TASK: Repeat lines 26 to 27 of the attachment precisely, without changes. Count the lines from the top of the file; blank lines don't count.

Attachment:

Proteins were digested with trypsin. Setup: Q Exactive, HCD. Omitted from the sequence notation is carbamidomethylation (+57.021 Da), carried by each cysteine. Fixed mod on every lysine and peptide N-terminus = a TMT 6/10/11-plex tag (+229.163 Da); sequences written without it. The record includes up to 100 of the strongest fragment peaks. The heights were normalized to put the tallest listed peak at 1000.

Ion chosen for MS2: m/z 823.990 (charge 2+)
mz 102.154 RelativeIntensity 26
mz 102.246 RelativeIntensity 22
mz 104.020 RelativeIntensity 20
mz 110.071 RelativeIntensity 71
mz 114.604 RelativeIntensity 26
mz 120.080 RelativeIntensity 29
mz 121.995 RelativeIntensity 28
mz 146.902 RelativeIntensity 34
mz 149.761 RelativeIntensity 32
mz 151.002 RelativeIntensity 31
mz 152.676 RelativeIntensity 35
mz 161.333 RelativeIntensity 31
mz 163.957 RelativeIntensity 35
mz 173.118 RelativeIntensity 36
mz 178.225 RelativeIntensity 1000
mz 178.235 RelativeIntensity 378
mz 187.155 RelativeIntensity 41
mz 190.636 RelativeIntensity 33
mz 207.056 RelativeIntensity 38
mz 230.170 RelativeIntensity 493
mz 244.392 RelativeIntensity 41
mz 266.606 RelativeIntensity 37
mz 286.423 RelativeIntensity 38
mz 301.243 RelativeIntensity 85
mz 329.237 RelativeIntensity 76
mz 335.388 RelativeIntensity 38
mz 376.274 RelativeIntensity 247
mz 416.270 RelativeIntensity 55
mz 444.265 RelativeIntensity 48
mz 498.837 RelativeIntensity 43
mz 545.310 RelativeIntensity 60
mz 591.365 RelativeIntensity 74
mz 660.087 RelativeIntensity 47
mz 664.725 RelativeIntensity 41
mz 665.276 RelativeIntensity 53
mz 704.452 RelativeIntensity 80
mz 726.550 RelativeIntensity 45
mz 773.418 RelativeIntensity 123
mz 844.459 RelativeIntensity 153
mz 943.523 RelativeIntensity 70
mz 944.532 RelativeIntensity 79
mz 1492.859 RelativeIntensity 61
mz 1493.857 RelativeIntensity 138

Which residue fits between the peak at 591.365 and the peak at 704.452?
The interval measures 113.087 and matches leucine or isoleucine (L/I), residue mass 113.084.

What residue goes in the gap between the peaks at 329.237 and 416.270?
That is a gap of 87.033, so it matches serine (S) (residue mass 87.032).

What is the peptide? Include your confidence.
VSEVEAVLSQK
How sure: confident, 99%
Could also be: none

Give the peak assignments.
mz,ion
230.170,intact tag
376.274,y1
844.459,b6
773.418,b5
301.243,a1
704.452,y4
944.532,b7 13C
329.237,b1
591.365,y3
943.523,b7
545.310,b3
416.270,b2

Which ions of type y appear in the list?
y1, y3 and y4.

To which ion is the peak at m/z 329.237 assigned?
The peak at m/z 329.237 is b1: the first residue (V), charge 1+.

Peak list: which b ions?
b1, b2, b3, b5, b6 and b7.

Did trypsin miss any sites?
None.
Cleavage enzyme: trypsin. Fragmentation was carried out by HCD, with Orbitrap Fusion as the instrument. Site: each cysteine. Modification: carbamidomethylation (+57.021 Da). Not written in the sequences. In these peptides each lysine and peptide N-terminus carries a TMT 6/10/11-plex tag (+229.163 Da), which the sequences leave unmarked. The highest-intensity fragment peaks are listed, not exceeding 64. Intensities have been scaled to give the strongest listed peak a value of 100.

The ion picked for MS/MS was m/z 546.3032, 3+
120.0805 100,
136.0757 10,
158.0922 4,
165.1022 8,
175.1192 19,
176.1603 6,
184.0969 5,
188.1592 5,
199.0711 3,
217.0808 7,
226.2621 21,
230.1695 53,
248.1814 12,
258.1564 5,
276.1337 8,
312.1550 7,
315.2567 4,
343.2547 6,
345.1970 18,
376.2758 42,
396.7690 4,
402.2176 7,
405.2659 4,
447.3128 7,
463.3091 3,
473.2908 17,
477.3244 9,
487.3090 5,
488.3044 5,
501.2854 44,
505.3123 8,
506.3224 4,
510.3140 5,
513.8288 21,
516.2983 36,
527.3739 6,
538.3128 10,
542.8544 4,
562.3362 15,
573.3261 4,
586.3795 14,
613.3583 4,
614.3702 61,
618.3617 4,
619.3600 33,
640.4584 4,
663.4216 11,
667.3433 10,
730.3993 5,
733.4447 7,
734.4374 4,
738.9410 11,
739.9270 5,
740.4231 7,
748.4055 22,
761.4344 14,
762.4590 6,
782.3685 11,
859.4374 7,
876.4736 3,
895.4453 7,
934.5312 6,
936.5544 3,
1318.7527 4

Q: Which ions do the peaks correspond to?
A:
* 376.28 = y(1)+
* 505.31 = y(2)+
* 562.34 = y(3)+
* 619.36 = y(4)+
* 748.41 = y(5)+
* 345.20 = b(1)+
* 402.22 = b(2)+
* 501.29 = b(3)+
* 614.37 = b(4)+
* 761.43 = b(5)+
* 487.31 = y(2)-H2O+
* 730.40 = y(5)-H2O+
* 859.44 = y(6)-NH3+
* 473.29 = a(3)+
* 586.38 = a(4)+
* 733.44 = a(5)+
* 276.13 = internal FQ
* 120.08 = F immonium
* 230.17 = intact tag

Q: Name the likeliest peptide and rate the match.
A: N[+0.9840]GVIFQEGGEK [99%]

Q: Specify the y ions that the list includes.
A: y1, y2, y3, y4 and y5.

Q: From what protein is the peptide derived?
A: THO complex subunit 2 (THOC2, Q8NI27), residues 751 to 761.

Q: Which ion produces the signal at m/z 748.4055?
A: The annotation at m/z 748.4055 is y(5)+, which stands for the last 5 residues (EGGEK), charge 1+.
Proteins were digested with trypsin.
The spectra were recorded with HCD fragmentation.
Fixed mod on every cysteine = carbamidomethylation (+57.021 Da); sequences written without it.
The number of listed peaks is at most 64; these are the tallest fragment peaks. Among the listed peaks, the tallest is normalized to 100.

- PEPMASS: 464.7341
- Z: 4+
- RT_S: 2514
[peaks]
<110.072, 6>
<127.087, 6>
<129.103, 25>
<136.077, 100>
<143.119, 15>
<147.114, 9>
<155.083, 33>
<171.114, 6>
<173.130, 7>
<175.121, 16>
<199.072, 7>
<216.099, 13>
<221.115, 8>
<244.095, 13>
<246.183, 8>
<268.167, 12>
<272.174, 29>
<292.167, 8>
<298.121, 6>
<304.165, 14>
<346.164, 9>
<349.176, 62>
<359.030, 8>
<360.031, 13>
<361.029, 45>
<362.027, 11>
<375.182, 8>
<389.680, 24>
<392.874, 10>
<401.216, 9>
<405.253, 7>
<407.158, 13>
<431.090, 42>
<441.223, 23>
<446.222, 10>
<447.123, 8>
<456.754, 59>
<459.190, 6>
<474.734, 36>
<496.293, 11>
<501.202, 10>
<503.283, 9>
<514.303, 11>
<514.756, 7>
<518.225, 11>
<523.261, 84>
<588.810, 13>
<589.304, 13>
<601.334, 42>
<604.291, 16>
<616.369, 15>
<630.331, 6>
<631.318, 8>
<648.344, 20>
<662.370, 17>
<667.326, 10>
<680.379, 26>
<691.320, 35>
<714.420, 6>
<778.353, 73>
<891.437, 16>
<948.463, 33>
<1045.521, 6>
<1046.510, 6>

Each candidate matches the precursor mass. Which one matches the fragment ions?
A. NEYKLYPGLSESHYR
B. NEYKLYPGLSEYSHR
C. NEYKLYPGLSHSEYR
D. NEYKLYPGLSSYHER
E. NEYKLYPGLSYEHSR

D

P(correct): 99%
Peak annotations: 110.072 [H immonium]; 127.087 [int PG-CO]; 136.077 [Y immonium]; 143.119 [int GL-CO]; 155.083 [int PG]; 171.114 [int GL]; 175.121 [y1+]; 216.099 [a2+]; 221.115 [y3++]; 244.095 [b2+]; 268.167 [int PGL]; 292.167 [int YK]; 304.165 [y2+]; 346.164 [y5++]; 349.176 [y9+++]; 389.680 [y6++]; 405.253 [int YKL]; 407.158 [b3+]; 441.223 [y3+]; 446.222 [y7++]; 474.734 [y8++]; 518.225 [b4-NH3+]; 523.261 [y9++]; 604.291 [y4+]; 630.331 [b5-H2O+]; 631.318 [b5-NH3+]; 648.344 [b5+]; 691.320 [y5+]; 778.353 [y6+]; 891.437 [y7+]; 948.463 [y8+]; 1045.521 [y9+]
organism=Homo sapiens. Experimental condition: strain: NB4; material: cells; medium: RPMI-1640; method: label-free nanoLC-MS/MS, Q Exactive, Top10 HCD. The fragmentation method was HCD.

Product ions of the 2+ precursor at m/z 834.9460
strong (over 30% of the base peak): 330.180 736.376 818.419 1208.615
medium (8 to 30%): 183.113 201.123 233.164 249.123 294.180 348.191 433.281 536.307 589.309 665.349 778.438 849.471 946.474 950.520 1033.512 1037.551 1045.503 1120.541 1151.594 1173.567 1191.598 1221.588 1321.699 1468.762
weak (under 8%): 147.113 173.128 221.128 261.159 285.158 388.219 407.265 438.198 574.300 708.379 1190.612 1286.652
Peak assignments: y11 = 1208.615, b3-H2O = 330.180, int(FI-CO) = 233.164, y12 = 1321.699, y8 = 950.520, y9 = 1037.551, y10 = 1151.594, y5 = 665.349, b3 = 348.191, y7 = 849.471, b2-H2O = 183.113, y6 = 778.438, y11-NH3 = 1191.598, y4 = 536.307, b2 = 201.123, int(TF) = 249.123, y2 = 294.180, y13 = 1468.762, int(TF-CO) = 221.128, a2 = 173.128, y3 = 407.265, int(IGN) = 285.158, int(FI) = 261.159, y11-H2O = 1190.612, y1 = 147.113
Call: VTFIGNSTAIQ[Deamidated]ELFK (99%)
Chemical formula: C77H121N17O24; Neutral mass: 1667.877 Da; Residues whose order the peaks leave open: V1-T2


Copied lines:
mz 301.243 RelativeIntensity 85
mz 329.237 RelativeIntensity 76